What is your church’s strategy to penetrate the unbelieving culture in your community?

I think it’s great when the Church of God grows by amalgamation. But I don’t get excited about it…

What excites me is when we grow through living the Great Commission! I am of the opinion that we “Spirit-Filled Christians” have great potential to penetrate the pluralistic and hedonistic culture of Western Society. But the potential I see is outside of the doors of the church… in the marketplace!

As people of the Spirit, is God giving us dreams and visions that take us beyond our box to a place where we receive a God-given strategy for each of our unique mission fields?

How are we doing it across the world? …are we doing it?

Maybe the greatest internal opportunity in the Church of God is church planting but as we listen to and pray about the unbelieving world around us, what is the greatest external opportunity God has laid before us?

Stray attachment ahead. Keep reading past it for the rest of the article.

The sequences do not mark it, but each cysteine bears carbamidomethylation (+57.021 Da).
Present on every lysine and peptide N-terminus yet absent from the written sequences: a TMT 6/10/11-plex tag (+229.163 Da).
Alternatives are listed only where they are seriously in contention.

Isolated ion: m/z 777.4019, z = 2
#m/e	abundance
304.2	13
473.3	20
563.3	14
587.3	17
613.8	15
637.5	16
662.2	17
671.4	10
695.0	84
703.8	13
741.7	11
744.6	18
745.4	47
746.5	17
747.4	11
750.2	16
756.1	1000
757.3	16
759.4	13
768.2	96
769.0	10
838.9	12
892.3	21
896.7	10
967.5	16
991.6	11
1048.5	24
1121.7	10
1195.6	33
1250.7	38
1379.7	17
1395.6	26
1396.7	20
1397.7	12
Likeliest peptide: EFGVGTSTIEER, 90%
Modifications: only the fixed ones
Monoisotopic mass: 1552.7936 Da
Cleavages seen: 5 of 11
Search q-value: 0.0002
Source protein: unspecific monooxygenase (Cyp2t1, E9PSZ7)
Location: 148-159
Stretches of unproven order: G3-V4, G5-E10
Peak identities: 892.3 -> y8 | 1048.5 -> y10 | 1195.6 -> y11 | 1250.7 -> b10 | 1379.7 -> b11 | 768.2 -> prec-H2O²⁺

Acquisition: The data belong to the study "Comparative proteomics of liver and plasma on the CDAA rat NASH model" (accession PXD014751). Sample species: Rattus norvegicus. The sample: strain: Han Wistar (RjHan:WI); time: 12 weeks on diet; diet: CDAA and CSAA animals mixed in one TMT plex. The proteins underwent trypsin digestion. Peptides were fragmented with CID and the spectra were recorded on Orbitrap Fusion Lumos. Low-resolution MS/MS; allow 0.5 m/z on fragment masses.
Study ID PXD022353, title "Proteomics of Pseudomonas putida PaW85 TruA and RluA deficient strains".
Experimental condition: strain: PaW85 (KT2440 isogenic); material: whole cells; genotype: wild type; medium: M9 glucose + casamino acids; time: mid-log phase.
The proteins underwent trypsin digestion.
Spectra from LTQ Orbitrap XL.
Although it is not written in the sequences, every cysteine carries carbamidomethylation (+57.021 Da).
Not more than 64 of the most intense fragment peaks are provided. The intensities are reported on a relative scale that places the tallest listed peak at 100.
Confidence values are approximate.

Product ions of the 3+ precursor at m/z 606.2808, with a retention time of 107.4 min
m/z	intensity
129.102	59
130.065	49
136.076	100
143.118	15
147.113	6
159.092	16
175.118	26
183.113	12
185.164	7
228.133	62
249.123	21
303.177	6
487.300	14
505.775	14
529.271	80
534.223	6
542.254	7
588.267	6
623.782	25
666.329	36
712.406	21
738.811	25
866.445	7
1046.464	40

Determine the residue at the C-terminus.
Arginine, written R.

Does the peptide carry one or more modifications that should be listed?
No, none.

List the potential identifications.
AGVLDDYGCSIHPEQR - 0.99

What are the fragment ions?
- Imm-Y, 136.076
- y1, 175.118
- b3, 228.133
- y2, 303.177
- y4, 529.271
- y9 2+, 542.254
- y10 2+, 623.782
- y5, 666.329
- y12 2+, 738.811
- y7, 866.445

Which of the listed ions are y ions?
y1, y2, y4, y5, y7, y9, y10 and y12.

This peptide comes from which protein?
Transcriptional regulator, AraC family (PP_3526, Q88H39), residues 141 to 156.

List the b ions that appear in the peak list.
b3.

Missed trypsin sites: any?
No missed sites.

If we join hands as a church and look inward maybe we all would agree that we should plant churches. But if we join hands and all face outward looking the lost world in the eyes what would we say???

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10 Responses

  1. Matt,

    I look at a few things as a starting point:

    1. The big felt needs in our community: time strain, financial strain, stress, long commutes, parental challenges,

    2. The community DNA: diversity, single parent families, isolation, materialistic tendencies, party culture, limited disposable income, language and cultural barriers.

    Then, we begin to speak to those characteristics. We have 25% of the homes in our neighborhood attending Life Pointe because we opened our homes and leveraged a party culture and combated the feelings of isolation.

    We consider commute times (1-2 hours each way daily) when we craft our ministry expectations.

    We target our outreaches to touch families with kids. While we have 2 adults for every kid 12 and under, also over 60% of our people are single. Being able to touch and shape the hearts of single parent children, we are able to bring grace to some challenging situations.

    Ultimately, the path you choose to pentetrate the unbelieving culture of your community is to know the DNA of your community and to love it in terms that make sense. The gateway to community redemption is through a path of care and love spoken in a language that makes sense.